8. Skyr Gobbler – Dec. 19: Iceland has its own form of yogurt, which they call skyr. Skyr Gobbler is quite partial to it and enjoys stealing it from others

9. Sausage Swiper – Dec. 20: Also a food-stealing lad, this one will take all your sausage.

10. Window Peeper – Dec. 21: He sneaks around at night looking for open windows to gaze into.

11. Door Sniffer – Dec. 22: Always in search of bread, Door Sniffer uses his large nose to find it inside homes.

12. Meat Hook – Dec. 23: In his search for meat, this lad sends his long hook down chimneys to steal what he wants.

13. Candle Beggar – Dec. 24: December is quite dark in Iceland, and this lad makes it worse by stealing precious candles.

The Yule lads are the sons of the mountain trolls Grýla and her husband, Leppalúði. Grýla is a huge, horrifying troll. She has three hundred heads with six eyes on each one. She has two white blue eyes behind her necks. Her teeth looks like burnt lava. Her sacks are so large she can carry away with her 15 tails, 20 naughty childen per sack! Grýla was first mentioned in the 13th century Sturlunga Saga, also mentioned by Snorri Sturluson in the Háttatal section of the Snorra Edda by the 16th century became a type of bogeyman.

By the 20th century, Grýla’s characteristics had merged with Santa Claus. Her sacks are now filled with gifts for children, she hands out on Christmas day. Grýla and her sons the Yule lads accompany her with the Yule Cat.

The Yule Cat, a big feline according to Icelandic folklore, eats children who do not receive new clothes for Christmas.

Sources & References:

*“Jólakötturinn, Grýla og Leppalúði”. (in Icelandic). Iceland: Mjólkursamsalan (MS). Archived from the original.

*Encyclopedia of Norse and Germanic Folklore, Mythology and Magic by Claude Lecouteux.

*Illustrations and photo in Public domain.

Hulda, Northern European Goddess

Hulda has several names such as Holda or Frau Holle, Mother Holle is a Northern European goddess. She rides beside Odin as his co-leader of the Wild Hunt riding through the Milky Way.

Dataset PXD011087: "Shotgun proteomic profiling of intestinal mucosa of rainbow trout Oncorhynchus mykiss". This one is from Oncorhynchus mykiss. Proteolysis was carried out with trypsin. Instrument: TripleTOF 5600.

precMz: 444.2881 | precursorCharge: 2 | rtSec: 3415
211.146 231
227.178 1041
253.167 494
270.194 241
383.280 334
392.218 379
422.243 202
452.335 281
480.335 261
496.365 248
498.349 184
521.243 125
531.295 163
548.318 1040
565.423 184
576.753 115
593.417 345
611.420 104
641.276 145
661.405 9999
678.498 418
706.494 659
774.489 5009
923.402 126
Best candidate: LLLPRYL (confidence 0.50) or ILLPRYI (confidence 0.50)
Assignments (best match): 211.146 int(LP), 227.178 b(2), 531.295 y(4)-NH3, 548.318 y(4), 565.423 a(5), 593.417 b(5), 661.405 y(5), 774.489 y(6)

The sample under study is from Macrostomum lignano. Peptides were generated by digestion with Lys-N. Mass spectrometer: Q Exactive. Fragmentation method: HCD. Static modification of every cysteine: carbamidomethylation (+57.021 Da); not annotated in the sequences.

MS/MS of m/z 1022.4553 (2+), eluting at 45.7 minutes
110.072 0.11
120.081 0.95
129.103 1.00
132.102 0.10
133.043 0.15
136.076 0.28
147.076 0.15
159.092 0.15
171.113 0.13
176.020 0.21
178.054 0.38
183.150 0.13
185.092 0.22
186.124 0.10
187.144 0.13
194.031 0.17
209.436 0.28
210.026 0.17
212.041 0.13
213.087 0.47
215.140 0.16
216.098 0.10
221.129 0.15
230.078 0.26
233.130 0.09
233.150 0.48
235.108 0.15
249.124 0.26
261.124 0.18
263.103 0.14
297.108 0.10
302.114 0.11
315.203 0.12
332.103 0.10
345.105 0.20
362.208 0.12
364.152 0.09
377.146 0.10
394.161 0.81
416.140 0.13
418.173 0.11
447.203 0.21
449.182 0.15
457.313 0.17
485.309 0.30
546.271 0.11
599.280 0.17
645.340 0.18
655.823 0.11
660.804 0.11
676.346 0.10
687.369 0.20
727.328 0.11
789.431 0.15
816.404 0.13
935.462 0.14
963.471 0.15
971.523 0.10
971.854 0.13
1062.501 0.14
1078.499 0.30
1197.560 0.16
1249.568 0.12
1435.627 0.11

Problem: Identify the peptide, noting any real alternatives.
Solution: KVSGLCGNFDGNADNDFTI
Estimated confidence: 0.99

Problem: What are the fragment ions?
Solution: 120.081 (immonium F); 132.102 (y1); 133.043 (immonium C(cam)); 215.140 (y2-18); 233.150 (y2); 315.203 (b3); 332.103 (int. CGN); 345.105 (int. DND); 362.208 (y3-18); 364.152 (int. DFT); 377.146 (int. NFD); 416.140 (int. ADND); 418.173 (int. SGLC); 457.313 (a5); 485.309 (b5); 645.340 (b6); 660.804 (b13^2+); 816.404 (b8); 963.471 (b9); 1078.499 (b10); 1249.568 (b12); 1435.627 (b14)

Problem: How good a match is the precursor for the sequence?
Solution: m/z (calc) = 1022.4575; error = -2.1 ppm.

She is a winter goddess or Snow queen. Hulda, leads dead souls, all flying on brooms alongside her trusty hounds during the Wild hunt. She is served by the Hulden German hill faeries that may accompany her in the Wild Hunt of Yule. Hulda’s feast day is held during the Winter Solstice, she reveres her totems rabbits and wolves. She is a natural environmentalist that protects the forests and creatures where she dwells.


626px-Das_festliche_Jahr_img021_Frau_Holle_(Perchta)The German term “Hulda-riding,” means witches’ flight or night train. Hulda is loved by her followers these witches and the dead souls fly at night during the twelve nights of Christmas.

Folklore dictates, this wintry, goddess totes prosperity and good luck to compassionate folks and bestows calamity upon cruel, mean spirited people.
This Snow Queen is a busy nature goddess, she controls fog and snow. When Hulda shakes out her feather mattress, snow falls out over the earth.


Hulda may transform from a lovely blonde maiden to a extremely old crone and vice versa depending on her situation.




An illustration below of Hulda Norse goddess of winter, wild hunt and weather by Nifty Buckles.






Source & Reference:

  • Claude Lecouteux, Encyclopedia of Norse and Germanic Folklore, Mythology and Magic.  Published by Inner Traditions International ©2016  ISBN 978620554807
  • Featured image: Frau Holle, illustration by Hermann Vogel in Public domain
  • Frau Holle with the Wild Hunt in Wikimedia commons Public Domain
  • see wikimedia